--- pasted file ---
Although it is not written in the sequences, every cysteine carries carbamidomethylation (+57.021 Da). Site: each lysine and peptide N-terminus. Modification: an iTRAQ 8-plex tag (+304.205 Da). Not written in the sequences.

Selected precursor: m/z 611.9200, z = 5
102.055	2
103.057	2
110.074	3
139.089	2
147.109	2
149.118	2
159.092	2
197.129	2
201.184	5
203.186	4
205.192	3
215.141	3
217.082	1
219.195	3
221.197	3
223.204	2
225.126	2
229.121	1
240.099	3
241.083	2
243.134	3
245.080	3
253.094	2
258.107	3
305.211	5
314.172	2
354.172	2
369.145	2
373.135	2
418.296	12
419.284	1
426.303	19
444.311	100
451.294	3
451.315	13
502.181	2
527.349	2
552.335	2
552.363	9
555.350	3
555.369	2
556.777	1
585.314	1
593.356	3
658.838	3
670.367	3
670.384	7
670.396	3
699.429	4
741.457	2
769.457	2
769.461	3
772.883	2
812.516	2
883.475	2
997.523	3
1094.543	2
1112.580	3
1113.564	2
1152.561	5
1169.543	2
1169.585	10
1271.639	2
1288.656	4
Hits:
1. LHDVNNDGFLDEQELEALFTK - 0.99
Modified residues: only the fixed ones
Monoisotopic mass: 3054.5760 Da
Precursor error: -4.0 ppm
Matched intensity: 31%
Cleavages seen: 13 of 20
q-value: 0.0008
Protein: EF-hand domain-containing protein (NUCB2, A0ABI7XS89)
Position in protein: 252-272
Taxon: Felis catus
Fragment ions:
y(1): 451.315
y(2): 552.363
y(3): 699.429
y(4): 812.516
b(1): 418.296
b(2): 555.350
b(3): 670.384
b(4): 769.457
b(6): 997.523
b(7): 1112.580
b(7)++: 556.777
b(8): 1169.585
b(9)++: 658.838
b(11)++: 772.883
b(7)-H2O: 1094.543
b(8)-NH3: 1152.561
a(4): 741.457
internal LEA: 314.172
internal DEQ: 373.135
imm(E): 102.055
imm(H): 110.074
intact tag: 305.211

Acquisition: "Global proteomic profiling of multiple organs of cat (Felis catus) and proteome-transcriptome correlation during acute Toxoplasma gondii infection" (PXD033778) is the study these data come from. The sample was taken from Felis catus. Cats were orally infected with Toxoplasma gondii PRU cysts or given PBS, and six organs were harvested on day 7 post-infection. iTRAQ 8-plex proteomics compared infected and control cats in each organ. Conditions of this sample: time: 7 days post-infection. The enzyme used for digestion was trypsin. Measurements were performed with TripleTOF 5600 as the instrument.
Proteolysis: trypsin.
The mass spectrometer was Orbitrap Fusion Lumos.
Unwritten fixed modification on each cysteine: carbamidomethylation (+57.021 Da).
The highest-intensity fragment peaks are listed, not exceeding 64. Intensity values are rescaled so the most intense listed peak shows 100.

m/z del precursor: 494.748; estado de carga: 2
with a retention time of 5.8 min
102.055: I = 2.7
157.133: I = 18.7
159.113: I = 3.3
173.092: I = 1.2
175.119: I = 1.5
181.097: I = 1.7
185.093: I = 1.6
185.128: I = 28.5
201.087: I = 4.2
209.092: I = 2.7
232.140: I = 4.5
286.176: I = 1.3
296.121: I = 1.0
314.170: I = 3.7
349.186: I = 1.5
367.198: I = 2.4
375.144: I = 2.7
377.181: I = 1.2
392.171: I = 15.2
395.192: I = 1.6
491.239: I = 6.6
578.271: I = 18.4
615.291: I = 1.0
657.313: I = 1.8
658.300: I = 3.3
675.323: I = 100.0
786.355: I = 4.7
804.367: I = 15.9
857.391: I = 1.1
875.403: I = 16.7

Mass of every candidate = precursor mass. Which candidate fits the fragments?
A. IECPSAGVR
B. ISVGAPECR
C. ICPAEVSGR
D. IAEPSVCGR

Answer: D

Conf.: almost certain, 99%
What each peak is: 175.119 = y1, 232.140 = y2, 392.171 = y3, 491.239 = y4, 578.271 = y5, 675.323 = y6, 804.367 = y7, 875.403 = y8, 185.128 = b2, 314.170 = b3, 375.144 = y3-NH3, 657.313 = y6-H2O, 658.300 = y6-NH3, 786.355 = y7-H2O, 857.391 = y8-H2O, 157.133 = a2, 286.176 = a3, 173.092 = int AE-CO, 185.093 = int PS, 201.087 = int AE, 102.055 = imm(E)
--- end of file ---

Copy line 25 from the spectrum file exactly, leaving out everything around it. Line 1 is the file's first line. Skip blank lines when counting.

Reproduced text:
253.094	2